Coastal Restoration Fund: $904,010 Awarded Towards Salmon Stream Restoration in Tahsis and Zeballos.
The Nootka Sound Watershed Society (NSWS) is pleased to announce that the first phase of a 3 year riparian restoration project is complete. After having received $904 010 from the Government of Canada's Coastal Restoration Fund, the NSWS set to work on planning and implementing silviculture treatments on the Sucwoa River, near Tahsis BC. This project specifically targets the riparian reserves areas where modified stand treatments can accelerate the development of the riparian forest to provide old forest attributes earlier than would otherwise occur if left untreated. The NSWS hired Strategic Natural Resource Consultants (SNRC) to oversee the project with oversight from our governing board that includes Western Forest Products Ltd. Nineteen jobs were created and crews were comprised of local Tahsis, Gold River, Tsaxana, and Campbell River residents. Crews were trained on safe and effective riparian restoration techniques in January 2020, and carried out the work over the course of the next several months. Over 30 hectares of riparian area were treated by way of girdling, brushing, felling, planting, and wildlife tree creation. Approximately 1,200 Western Red Cedar and Sitka Spruce seedlings were planted in areas where conifers were lacking, and girdling occurred in areas where conifers and deciduous trees were dense in order to allow more light to reach the forest floor. Because second growth forest landscape generally lacks wildlife trees, tree climbers/arborists were employed to create such trees to promote biodiversity in the riparian ecosystem. Prior to the implementation of the Forest Practices Code in 1995, the areas directly adjacent to river and stream banks were logged. These areas called Riparian Zones are integral to the stability and health of a river or stream. In their natural state, riparian zones may contain several age classes of trees with each class contributing to important stream health factors including bank cohesion and in stream fish habitat. The treatments described above are intended to mimic the natural processes found along river banks and help accelerate the recovery of the streamside forests. Current forestry legislation requires riparian zones on only the largest stream classes to be left protected and in their natural state to prevent further degradation of this critical habitat that supports populations of Pacific Salmon, Steelhead, and Trout. Managing forests stands along all streams in this manner will ensure the long-term contribution of large wood to streams, aid in reducing eggs smothering sediments, and contribute organic matter for the insects which support stream food webs. Years 2-3 of the project will see similar treatments applied to five more rivers near the villages of Tahsis, Zeballos, Ehattis, and Oclucje. We thank the Mowachaht/Muchalaht, Nutchatlaht, and Ehattesaht First Nations for supporting these restoration activities within their Ha'ha'houlthee (collective territories).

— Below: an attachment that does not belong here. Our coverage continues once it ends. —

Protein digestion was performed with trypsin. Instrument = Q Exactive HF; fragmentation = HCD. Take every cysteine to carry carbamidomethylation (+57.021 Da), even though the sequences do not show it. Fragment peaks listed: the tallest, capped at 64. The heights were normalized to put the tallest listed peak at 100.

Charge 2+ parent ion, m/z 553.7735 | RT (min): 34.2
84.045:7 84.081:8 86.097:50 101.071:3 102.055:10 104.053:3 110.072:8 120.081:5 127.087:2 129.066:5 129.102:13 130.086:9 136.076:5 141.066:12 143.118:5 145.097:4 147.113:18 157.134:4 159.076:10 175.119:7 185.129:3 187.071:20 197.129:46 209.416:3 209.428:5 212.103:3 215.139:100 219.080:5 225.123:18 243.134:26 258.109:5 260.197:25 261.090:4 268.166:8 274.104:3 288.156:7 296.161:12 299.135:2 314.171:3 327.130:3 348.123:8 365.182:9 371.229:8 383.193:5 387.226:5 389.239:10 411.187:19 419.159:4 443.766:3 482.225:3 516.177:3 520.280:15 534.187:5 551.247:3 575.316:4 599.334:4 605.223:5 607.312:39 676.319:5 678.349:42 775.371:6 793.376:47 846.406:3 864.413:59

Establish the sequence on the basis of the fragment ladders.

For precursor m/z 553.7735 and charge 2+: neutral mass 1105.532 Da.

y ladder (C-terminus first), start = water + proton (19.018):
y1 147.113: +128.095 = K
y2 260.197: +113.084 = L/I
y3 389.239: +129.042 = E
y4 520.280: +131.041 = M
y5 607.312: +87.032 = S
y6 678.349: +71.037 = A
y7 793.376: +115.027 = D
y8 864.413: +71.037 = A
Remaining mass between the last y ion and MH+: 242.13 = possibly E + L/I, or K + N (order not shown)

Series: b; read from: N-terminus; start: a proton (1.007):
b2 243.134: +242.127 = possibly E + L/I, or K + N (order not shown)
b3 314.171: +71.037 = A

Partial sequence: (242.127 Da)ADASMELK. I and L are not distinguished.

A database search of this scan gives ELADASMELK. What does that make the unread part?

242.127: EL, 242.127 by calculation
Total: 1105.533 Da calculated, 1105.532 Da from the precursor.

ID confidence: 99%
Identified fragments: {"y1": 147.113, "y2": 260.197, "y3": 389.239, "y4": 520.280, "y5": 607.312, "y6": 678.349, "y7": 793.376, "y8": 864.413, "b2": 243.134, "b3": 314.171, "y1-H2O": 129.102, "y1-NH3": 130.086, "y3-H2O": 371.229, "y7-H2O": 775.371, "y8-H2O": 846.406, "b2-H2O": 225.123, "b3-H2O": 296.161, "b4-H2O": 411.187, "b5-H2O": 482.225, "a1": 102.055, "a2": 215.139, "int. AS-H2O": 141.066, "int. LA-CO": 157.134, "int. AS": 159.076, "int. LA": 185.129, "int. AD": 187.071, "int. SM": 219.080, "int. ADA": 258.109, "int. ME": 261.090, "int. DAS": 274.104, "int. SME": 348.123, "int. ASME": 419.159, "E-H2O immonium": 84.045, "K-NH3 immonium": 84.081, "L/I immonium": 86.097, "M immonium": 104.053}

We are grateful to the following groups for their contributions: Government of Canada Mowachaht Muchalaht First Nation Ehattesaht First Nation Nutchatlaht First Nation Strategic Natural Resource Consultants Western Forest Products Ltd. Nootka Reforestation Ltd.